How To Edit Food Photos: 5 Easy Steps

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Disclaimer: The reviewer has been compensated in the form of a Best Buy Gift Card and/or received the product/service at a reduced price or for free.

How To Edit Food Photos

 

Expensive camera: Check.
Artificial Lighting Set up: Check
1,723 cute food props(okay fine 1,725): Check

Photo, WHY YOU NO LOOK PRETTY like other pictures I see on the internet?

It took me a long time to figure out what I was missing: Editing!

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I like to do most of my editing in Lightroom with some touchups in Photoshop.

Because of this, I was super excited to see the Adobe Creative Cloud Membership. You pay once, and get access to Lightroom AND Photoshop. No messing with discs, or monthly debits to your credit card!

My favorite part is that I can access and edit my images from anywhere! Whether I’m stuck in a hotel or on my phone in the car, I have access to my photos.

Want to learn how I edit my photos? Keep reading for exactly what I did with my Watermelon Margarita photo.

1. Exposure: This controls how bright the image is. I made the image brighter by increasing the exposure slightly.

2. Contrast: Contrast increases or decreases the difference between the light and dark areas of the image. In this picture, I increased the contrast to make the image “pop” off the page.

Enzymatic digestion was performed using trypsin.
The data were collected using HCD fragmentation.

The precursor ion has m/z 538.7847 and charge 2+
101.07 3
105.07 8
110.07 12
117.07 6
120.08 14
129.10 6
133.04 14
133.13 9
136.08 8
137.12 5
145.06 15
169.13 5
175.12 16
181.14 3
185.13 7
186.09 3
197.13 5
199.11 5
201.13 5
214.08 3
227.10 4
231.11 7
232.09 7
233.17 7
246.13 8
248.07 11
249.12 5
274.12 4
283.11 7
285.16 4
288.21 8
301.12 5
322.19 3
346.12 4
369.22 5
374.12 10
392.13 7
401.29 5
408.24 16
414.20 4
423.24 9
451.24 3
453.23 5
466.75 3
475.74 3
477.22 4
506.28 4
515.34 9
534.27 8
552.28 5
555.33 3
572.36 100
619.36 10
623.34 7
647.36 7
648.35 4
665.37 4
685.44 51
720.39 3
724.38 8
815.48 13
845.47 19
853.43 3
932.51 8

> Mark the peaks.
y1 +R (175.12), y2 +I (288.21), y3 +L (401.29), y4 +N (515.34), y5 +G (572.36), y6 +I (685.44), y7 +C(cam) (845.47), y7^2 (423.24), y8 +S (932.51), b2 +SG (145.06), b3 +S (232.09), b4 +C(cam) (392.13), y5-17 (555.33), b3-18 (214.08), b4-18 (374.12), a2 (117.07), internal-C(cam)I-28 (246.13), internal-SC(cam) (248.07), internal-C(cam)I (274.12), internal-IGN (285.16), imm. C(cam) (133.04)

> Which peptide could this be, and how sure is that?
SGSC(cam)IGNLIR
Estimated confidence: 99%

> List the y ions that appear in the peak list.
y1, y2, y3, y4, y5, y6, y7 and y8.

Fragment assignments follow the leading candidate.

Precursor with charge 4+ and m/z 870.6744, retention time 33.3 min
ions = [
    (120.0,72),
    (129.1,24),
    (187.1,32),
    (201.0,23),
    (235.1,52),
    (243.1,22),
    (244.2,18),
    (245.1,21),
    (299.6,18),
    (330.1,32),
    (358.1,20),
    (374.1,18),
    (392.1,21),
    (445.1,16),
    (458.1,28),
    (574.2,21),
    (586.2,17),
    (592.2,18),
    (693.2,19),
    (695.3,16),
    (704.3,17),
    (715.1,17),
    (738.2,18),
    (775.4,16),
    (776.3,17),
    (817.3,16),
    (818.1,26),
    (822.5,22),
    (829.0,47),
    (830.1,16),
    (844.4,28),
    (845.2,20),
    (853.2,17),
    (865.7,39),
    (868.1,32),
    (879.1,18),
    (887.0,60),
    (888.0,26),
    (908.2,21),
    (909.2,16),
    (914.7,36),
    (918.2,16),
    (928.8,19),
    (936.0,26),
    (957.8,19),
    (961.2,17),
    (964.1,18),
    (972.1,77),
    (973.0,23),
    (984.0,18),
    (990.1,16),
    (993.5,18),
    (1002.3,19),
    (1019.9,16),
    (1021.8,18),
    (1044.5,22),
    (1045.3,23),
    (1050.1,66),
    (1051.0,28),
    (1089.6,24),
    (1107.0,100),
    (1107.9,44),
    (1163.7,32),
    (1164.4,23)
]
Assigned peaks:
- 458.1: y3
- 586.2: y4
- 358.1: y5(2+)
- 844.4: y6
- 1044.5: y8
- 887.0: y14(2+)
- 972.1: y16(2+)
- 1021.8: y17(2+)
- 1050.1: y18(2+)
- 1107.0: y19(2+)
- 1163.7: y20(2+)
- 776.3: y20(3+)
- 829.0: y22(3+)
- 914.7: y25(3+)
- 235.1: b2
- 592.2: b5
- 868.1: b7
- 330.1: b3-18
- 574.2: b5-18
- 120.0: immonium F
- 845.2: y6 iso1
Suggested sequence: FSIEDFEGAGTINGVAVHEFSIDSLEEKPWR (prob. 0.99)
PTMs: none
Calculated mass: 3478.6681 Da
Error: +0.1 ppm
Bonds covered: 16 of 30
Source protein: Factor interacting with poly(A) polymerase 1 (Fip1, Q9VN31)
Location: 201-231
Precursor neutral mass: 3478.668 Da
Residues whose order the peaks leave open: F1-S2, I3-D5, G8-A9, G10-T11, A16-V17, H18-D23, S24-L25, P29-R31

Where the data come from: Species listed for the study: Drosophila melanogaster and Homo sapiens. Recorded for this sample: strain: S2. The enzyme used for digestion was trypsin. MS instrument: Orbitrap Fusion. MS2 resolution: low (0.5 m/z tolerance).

3. Shadows/Highlights: Highlights bring out the detail in the brightest part of the image whereas shadows bring out details in the darkest parts of the images. In this image I increased both.

4. Hue/Saturation/Luminance of individual colors: Looking at my image you can see the 2 main colors red (the drink) and green (the glass).
Adjusting the hue will change the shade of color (i.e. lighter vs. darker). Adjusting the saturation will change how intense the color is. Finally, luminance will increase or decrease the contrast of that certain color.

For this image I slightly altered the hue of the drink, and increased its saturation as well. This makes it look more true to life.

5. Sharpening: Finally, I like to sharpen the image by bumping up the detail in each to make them appear more crisp and clean.